You expect your friends will rally around you. A thoughtful text. A sympathetic ear. A drinking buddy. A surprise care package of wine and chocolate.

But instead, at a time when you need support the most, some of your friends are noticeably absent.

Before you start questioning what you have done, realise your newly single status might simply make some friends awkward. Others may feel forced to pick a “side”. Or you may simply drift from your coupled up friends.

Whatever the reason, it’s totally normal for your friends to change over time. The quote “People come into your life for a reason, a season or a lifetime” is so true.

Granted, it’s not great timing for more change. And while the idea of smiling and making chit chat to build new friendships might be the last thing you feel like doing – it is also what you might need most.

Here’s a few ideas of where to make some new friends:

1. Get involved in a sport or activity club. Was there something you loved doing as a child, that you gave away somewhere in the busyness of work and family? Did you love to draw? Paint? Make craft? What about a hobby you’ve always had on your one day/ someday list like learning a language? Meditation? Cake decorating? Signing up for a class, joining a gym or taking up a sport are all great ways to make new connections in an easy and natural way.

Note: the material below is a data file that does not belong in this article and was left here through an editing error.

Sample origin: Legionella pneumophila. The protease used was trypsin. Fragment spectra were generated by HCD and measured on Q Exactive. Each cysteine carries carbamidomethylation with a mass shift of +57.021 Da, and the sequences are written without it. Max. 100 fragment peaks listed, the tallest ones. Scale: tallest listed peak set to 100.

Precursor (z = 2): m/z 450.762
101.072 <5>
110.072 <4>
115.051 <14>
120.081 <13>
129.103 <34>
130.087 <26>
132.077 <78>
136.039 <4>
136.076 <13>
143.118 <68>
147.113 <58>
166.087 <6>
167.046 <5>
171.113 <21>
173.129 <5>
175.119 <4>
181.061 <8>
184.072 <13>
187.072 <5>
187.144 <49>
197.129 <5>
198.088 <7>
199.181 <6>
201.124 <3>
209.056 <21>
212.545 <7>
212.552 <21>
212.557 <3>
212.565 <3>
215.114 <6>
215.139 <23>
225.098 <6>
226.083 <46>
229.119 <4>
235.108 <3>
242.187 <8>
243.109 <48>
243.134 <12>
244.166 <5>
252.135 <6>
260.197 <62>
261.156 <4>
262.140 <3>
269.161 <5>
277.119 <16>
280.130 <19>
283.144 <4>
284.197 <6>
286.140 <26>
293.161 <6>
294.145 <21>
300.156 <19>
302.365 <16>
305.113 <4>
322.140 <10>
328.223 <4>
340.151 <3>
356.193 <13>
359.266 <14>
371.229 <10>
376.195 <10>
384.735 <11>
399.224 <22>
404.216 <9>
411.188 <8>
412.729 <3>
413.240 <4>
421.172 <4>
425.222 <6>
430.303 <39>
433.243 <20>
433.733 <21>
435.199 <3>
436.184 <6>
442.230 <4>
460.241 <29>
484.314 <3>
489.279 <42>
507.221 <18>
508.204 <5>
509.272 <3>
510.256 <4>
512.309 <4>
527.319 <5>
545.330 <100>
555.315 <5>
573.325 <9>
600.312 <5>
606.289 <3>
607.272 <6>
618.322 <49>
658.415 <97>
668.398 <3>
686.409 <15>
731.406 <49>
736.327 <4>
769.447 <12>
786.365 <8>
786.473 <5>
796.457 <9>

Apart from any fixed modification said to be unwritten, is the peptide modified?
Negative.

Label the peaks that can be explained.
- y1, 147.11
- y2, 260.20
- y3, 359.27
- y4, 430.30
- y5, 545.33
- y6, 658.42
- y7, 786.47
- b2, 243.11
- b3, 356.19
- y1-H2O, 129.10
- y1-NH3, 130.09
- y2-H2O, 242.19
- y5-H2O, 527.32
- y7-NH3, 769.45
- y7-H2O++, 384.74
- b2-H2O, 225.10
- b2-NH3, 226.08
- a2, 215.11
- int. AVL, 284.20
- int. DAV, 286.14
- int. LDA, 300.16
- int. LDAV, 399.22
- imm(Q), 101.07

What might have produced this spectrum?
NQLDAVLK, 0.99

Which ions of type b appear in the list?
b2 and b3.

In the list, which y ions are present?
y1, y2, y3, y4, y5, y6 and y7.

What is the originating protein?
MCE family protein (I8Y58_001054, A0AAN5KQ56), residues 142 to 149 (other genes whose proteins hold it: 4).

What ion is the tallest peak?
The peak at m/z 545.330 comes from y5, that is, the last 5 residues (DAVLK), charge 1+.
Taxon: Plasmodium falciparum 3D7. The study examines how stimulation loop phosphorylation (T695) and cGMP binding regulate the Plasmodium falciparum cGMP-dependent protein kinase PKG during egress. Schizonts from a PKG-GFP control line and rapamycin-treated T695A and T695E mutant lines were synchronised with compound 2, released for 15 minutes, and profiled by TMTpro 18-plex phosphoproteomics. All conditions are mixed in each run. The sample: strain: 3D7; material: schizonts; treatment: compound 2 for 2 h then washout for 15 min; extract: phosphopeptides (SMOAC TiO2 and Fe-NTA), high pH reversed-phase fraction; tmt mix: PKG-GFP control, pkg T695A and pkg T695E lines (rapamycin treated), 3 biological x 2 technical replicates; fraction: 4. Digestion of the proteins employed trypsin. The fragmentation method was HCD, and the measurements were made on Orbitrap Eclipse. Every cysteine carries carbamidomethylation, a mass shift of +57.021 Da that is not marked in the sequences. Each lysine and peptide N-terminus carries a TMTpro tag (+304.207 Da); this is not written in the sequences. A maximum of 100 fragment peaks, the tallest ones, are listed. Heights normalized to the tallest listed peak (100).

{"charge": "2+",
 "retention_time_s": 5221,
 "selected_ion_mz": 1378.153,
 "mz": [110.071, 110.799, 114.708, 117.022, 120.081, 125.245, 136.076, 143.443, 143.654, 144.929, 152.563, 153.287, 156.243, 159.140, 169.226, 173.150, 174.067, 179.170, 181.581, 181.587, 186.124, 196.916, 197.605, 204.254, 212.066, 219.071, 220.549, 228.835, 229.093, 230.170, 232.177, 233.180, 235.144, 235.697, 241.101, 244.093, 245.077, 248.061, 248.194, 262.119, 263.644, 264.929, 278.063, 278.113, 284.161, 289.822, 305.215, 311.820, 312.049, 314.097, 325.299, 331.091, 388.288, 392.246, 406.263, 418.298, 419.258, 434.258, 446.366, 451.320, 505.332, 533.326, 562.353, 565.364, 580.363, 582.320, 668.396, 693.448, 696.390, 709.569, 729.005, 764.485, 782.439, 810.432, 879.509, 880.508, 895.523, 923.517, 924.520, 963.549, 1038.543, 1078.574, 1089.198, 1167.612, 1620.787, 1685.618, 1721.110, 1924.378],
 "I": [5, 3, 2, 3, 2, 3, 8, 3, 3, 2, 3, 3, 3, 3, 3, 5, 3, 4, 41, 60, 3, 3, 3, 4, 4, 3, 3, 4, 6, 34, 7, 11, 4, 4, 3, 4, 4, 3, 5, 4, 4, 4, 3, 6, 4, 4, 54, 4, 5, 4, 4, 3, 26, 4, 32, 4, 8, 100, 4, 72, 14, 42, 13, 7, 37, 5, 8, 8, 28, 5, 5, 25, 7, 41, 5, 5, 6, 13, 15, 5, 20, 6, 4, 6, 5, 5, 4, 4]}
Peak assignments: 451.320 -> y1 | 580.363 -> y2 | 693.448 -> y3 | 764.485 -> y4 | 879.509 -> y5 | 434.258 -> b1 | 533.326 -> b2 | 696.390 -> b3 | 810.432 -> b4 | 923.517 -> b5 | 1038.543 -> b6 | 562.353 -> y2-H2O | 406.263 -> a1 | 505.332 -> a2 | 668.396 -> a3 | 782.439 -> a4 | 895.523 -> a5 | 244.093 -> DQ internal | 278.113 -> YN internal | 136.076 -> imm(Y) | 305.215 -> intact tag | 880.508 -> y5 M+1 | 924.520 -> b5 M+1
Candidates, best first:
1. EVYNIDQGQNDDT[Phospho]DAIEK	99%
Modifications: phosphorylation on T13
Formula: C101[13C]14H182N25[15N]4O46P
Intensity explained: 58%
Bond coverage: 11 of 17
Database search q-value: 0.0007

2. Volunteer. Doing good not only make you feel good, but is a great way to meet other likeminded people. Your local opportunity/thrift shop might need help a few hours a week. Or put up your hand for a role at your children’s school. Help out at your local community run organisations like the local toy library.

3. Reach out on social media. Groups on Facebook are a great place to connect.  Many groups have regular meet ups (many in local kid friendly venues) so you can connect in real life. Likewise Instagram is a platform where online connections can sometimes lead to face to face meet ups and friendships.

4. Download the Mush App (UK and Australia) or Bumble (US).  .   I’ve heard Mush described as “Tinder for mums”.  You create a profile and connect with local mums who share similar interests. Bumble BFF is a similar concept, in the way to helps you make new friends.

5.  Search A resource where you can search for other people who share a common interest – there are groups for single parents, but likewise there are groups for every interest from Sci-Fi and fantasy writing to bird photography. The groups have regular events and you just need to turn up.

As disappointing as it can feel for friendships to end, the silver lining is that it might create space for some beautiful new friendships to grow. Reach out. Connect. Have some fun.